Why Coffee Is So Good For You
I love coffee. I haven’t always loved it, and like any other relationship, we’ve had our ups and downs. But for the last decade, I have enjoyed a good cup of joe every day.
It seems that most coffee addicts know all about coffee’s negative side effects. However, I have good news: Coffee isn’t all that bad for you!
But first, a caveat: if you suffer from any of the following, I strongly urge you to kick your java habit:
I also advise women who wish for a natural and healthy pregnancy to avoid coffee, due to the risk of miscarriage, low birth weight, and birth defects.
Why I changed my position on coffee
I am very aware and supportive of the wonders of green tea, yet it seems that good-quality organic coffee may have a similar effect. Dark-roasted coffee inhibits the pro-inflammatory pathway that is linked to muscle aging and inflammation. Other studies have found that coffee drinkers may have a lower risk of developing Alzheimer's disease.
Turns out coffee boosts metabolism, too
Having a cup of coffee before exercise has changed my performance and attitude about it altogether. I had been experimenting with many things such as red beet juice (which I still use and love), spirulina, green tea, and coffee. While the red juice enhances my oxygen uptake, and spirulina prevents injuries, coffee seemed to boost my metabolism.
And now there's research to support this. A Spanish study, published in the International Journal of Sport and Exercise Metabolism found that athletes who had about 300 mg of caffeine (about three cups of coffee) before they exercised burned 15% more calories during the three hours after exercise.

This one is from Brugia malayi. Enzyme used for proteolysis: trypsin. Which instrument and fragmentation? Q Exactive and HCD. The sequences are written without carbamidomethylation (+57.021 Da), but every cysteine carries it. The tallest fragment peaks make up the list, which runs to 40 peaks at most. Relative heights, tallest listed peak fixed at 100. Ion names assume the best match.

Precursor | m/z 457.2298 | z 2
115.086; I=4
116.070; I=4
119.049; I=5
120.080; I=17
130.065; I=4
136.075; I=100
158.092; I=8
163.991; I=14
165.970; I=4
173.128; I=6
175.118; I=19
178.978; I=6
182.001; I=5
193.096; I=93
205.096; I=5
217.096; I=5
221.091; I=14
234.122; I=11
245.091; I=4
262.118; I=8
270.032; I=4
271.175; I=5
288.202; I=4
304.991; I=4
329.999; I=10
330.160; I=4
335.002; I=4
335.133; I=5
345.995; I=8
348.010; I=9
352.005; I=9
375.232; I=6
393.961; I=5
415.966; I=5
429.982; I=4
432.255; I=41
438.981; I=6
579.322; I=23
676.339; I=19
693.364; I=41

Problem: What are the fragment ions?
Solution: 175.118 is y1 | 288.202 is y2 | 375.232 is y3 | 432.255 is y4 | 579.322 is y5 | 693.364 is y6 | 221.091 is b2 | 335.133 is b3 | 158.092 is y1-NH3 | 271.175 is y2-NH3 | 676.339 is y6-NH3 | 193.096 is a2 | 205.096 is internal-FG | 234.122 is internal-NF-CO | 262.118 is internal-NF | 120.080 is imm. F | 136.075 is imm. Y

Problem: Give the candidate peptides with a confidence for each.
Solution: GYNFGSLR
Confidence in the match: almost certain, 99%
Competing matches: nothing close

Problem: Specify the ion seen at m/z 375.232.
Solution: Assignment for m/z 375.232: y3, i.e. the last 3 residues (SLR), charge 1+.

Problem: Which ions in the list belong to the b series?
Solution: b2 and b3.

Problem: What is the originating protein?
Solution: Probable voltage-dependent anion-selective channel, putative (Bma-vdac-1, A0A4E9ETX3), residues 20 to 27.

Therefore, coffee might be a wise choice if you want to:
- Boost your energy
- Lose weight
- Enhance memory
- Increase alertness
- Run faster and longer
Here are my 5 healthy guidelines around coffee consumption:
1. Have one cup of organic dark roasted coffee in the morning, before a workout, and one cup in the afternoon.
2. Do your body and mind a favor by grinding the beans yourself right before making the coffee.
3. If you're using a filter, make sure it's not chlorine-bleached.
4. Use organic beans and, if possible, fair trade.
5. Avoid artificial creamers and added sugar.
Butter in my coffee? Yes please!
I use grass fed butter and/or organic coconut oil in my coffee. When I was younger, an Icelandic uncle of mine was a fisherman in an open boat. He and his crew used to have black coffee with cod liver oil and butter before they took off in the wintertime.
He was confident that it saved their lives when it got crazy at sea. Following suit, I started to use butter in my coffee. This way, my coffee is not only a healthier option — it’s a spiritual journey through my most precious memories.